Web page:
Although the majority of the texts were in the public domain and already readily accessible on the web, there was a distinct advantage to having them collated for the course.  Students appreciated having the resources compiled in this way and not having to navigate a large number of disparate websites.

Comments from students about the anthology included:

“even though im[sic] sure most of the poems were easily found online it was nice to have them compiled in this manner”

“It was something I appreciated since I was able to access it quickly and did not have to constantly go through login pages.”

The instructor also found that the Pressbooks platform worked well for his purposes.   The book was easy to navigate and it was arranged to follow the weekly structure of the course.

Because is integrated within Pressbooks, all that the students needed to do to start annotating the text was to set up a free account.  Downloading a browser extension, necessary for annotating most content on the web, is not required for working with in Pressbooks.

Student Feedback on Annotation Assignment and Textbook

At the end of the semester, students in the course were asked to complete a voluntary, anonymous survey about the textbook and the annotation assignment.  Nine of the thirty-six students completed this survey. Overall students were appreciative of the textbook and the assignment and all of the students were happy to have the required textbook available at no cost to them.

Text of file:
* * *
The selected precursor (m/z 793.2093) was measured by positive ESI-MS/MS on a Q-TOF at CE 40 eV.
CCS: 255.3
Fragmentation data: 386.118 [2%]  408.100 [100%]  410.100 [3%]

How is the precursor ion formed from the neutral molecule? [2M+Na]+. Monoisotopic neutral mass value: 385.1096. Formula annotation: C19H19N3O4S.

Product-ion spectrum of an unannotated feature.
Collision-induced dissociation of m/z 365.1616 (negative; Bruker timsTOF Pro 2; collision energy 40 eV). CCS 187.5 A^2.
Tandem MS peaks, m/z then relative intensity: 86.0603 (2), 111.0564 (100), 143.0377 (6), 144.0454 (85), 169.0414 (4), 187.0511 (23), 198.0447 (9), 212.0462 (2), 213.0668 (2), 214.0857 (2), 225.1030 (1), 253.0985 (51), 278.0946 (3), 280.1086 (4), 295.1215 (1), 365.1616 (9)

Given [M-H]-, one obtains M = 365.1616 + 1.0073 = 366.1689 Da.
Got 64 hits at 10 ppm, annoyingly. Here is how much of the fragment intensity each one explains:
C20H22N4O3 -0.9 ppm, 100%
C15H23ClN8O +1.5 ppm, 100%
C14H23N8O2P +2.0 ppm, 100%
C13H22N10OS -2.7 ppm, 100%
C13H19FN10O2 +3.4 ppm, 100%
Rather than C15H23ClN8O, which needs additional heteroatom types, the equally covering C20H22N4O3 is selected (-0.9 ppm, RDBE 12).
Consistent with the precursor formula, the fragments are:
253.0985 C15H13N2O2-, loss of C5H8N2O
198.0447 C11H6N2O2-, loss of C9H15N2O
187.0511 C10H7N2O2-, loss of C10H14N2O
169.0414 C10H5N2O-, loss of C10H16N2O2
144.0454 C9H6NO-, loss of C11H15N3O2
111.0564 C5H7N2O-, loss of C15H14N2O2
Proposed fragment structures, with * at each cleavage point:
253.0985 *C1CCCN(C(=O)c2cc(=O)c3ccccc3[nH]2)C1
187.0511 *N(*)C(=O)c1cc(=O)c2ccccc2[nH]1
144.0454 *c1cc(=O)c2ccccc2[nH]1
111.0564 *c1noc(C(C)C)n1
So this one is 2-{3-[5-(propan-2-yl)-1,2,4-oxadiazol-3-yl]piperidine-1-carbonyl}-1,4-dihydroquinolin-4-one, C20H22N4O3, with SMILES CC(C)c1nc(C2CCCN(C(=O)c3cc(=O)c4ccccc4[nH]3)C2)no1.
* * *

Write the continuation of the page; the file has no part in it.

The survey asked several questions about the text and the assignment.  When asked “Did the text annotation exercises help you engage with the poems?”, six students responded “yes” and three responded “somewhat”.

Pie chart showing 66.7% students felt the annotation exercise helped them engage with the poems and 33.3% thought it somewhat helped them engage with the poems

A follow-up questions asked for comments about how the text annotation increased engagement.  The students indicated that it helped them to be more organized, enabled them to learn from their peers and encouraged research about the poems.